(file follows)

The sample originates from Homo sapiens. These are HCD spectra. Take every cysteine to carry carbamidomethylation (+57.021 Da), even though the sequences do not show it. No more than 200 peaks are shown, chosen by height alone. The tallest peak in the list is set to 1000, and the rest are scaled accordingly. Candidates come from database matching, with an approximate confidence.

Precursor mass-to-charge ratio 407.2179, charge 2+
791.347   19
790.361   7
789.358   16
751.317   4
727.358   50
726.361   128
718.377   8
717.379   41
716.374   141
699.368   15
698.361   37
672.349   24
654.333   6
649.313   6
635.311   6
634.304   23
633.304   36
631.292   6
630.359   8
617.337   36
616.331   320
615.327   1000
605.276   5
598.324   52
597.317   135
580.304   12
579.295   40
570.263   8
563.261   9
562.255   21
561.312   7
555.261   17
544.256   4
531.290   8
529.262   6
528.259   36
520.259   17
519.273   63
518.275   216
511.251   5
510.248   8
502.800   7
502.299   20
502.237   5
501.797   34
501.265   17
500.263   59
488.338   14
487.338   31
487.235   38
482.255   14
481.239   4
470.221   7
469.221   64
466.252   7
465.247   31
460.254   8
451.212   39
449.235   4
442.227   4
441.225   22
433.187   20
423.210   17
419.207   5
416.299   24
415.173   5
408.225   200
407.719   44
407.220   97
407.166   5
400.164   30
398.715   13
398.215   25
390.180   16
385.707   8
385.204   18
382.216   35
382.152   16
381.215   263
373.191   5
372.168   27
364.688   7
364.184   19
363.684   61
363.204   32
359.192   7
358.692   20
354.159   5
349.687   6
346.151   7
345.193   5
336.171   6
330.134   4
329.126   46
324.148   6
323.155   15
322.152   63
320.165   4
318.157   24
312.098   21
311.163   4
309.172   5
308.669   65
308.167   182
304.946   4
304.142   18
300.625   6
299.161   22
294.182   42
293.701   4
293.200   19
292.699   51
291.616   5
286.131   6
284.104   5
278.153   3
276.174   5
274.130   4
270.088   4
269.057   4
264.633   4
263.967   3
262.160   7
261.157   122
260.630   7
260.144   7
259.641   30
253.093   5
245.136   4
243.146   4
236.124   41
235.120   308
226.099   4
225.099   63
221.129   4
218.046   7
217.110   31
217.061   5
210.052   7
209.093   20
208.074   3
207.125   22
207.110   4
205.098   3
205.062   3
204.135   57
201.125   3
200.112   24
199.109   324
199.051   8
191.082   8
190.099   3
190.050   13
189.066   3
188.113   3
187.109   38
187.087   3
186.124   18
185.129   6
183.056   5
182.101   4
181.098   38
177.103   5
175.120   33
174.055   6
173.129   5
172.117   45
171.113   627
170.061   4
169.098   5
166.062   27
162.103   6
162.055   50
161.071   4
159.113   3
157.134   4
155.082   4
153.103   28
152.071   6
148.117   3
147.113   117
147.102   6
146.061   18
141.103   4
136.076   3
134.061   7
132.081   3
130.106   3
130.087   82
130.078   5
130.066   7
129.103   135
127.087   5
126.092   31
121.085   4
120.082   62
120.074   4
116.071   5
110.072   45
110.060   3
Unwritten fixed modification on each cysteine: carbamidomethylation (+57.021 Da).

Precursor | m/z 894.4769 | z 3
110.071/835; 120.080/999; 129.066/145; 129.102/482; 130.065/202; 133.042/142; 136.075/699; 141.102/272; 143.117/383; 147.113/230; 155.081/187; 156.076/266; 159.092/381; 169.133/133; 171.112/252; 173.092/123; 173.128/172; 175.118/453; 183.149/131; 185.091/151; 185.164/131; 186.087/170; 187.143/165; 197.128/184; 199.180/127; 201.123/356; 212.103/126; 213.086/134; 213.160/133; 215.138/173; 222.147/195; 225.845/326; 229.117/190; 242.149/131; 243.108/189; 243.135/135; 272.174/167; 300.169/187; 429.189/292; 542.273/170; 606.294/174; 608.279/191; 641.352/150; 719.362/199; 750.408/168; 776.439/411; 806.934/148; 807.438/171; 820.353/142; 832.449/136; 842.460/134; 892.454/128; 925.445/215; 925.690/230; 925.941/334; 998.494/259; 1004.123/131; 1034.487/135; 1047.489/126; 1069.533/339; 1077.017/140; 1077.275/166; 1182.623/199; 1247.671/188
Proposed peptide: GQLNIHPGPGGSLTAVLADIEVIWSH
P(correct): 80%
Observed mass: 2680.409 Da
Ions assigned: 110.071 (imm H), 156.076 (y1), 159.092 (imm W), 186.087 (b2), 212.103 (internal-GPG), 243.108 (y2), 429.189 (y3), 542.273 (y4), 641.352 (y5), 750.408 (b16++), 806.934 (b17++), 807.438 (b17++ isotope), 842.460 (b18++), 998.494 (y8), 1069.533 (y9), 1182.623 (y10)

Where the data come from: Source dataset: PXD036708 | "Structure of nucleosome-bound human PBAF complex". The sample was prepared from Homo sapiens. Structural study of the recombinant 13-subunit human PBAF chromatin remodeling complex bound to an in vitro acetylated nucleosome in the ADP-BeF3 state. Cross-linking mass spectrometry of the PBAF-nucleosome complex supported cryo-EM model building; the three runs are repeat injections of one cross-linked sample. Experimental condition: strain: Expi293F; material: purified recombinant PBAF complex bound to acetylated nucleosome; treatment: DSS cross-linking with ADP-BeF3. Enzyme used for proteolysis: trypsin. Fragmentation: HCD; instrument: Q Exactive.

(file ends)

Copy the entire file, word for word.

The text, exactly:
The sample originates from Homo sapiens. These are HCD spectra. Take every cysteine to carry carbamidomethylation (+57.021 Da), even though the sequences do not show it. No more than 200 peaks are shown, chosen by height alone. The tallest peak in the list is set to 1000, and the rest are scaled accordingly. Candidates come from database matching, with an approximate confidence.

Precursor mass-to-charge ratio 407.2179, charge 2+
791.347   19
790.361   7
789.358   16
751.317   4
727.358   50
726.361   128
718.377   8
717.379   41
716.374   141
699.368   15
698.361   37
672.349   24
654.333   6
649.313   6
635.311   6
634.304   23
633.304   36
631.292   6
630.359   8
617.337   36
616.331   320
615.327   1000
605.276   5
598.324   52
597.317   135
580.304   12
579.295   40
570.263   8
563.261   9
562.255   21
561.312   7
555.261   17
544.256   4
531.290   8
529.262   6
528.259   36
520.259   17
519.273   63
518.275   216
511.251   5
510.248   8
502.800   7
502.299   20
502.237   5
501.797   34
501.265   17
500.263   59
488.338   14
487.338   31
487.235   38
482.255   14
481.239   4
470.221   7
469.221   64
466.252   7
465.247   31
460.254   8
451.212   39
449.235   4
442.227   4
441.225   22
433.187   20
423.210   17
419.207   5
416.299   24
415.173   5
408.225   200
407.719   44
407.220   97
407.166   5
400.164   30
398.715   13
398.215   25
390.180   16
385.707   8
385.204   18
382.216   35
382.152   16
381.215   263
373.191   5
372.168   27
364.688   7
364.184   19
363.684   61
363.204   32
359.192   7
358.692   20
354.159   5
349.687   6
346.151   7
345.193   5
336.171   6
330.134   4
329.126   46
324.148   6
323.155   15
322.152   63
320.165   4
318.157   24
312.098   21
311.163   4
309.172   5
308.669   65
308.167   182
304.946   4
304.142   18
300.625   6
299.161   22
294.182   42
293.701   4
293.200   19
292.699   51
291.616   5
286.131   6
284.104   5
278.153   3
276.174   5
274.130   4
270.088   4
269.057   4
264.633   4
263.967   3
262.160   7
261.157   122
260.630   7
260.144   7
259.641   30
253.093   5
245.136   4
243.146   4
236.124   41
235.120   308
226.099   4
225.099   63
221.129   4
218.046   7
217.110   31
217.061   5
210.052   7
209.093   20
208.074   3
207.125   22
207.110   4
205.098   3
205.062   3
204.135   57
201.125   3
200.112   24
199.109   324
199.051   8
191.082   8
190.099   3
190.050   13
189.066   3
188.113   3
187.109   38
187.087   3
186.124   18
185.129   6
183.056   5
182.101   4
181.098   38
177.103   5
175.120   33
174.055   6
173.129   5
172.117   45
171.113   627
170.061   4
169.098   5
166.062   27
162.103   6
162.055   50
161.071   4
159.113   3
157.134   4
155.082   4
153.103   28
152.071   6
148.117   3
147.113   117
147.102   6
146.061   18
141.103   4
136.076   3
134.061   7
132.081   3
130.106   3
130.087   82
130.078   5
130.066   7
129.103   135
127.087   5
126.092   31
121.085   4
120.082   62
120.074   4
116.071   5
110.072   45
110.060   3
Unwritten fixed modification on each cysteine: carbamidomethylation (+57.021 Da).

Precursor | m/z 894.4769 | z 3
110.071/835; 120.080/999; 129.066/145; 129.102/482; 130.065/202; 133.042/142; 136.075/699; 141.102/272; 143.117/383; 147.113/230; 155.081/187; 156.076/266; 159.092/381; 169.133/133; 171.112/252; 173.092/123; 173.128/172; 175.118/453; 183.149/131; 185.091/151; 185.164/131; 186.087/170; 187.143/165; 197.128/184; 199.180/127; 201.123/356; 212.103/126; 213.086/134; 213.160/133; 215.138/173; 222.147/195; 225.845/326; 229.117/190; 242.149/131; 243.108/189; 243.135/135; 272.174/167; 300.169/187; 429.189/292; 542.273/170; 606.294/174; 608.279/191; 641.352/150; 719.362/199; 750.408/168; 776.439/411; 806.934/148; 807.438/171; 820.353/142; 832.449/136; 842.460/134; 892.454/128; 925.445/215; 925.690/230; 925.941/334; 998.494/259; 1004.123/131; 1034.487/135; 1047.489/126; 1069.533/339; 1077.017/140; 1077.275/166; 1182.623/199; 1247.671/188
Proposed peptide: GQLNIHPGPGGSLTAVLADIEVIWSH
P(correct): 80%
Observed mass: 2680.409 Da
Ions assigned: 110.071 (imm H), 156.076 (y1), 159.092 (imm W), 186.087 (b2), 212.103 (internal-GPG), 243.108 (y2), 429.189 (y3), 542.273 (y4), 641.352 (y5), 750.408 (b16++), 806.934 (b17++), 807.438 (b17++ isotope), 842.460 (b18++), 998.494 (y8), 1069.533 (y9), 1182.623 (y10)

Where the data come from: Source dataset: PXD036708 | "Structure of nucleosome-bound human PBAF complex". The sample was prepared from Homo sapiens. Structural study of the recombinant 13-subunit human PBAF chromatin remodeling complex bound to an in vitro acetylated nucleosome in the ADP-BeF3 state. Cross-linking mass spectrometry of the PBAF-nucleosome complex supported cryo-EM model building; the three runs are repeat injections of one cross-linked sample. Experimental condition: strain: Expi293F; material: purified recombinant PBAF complex bound to acetylated nucleosome; treatment: DSS cross-linking with ADP-BeF3. Enzyme used for proteolysis: trypsin. Fragmentation: HCD; instrument: Q Exactive.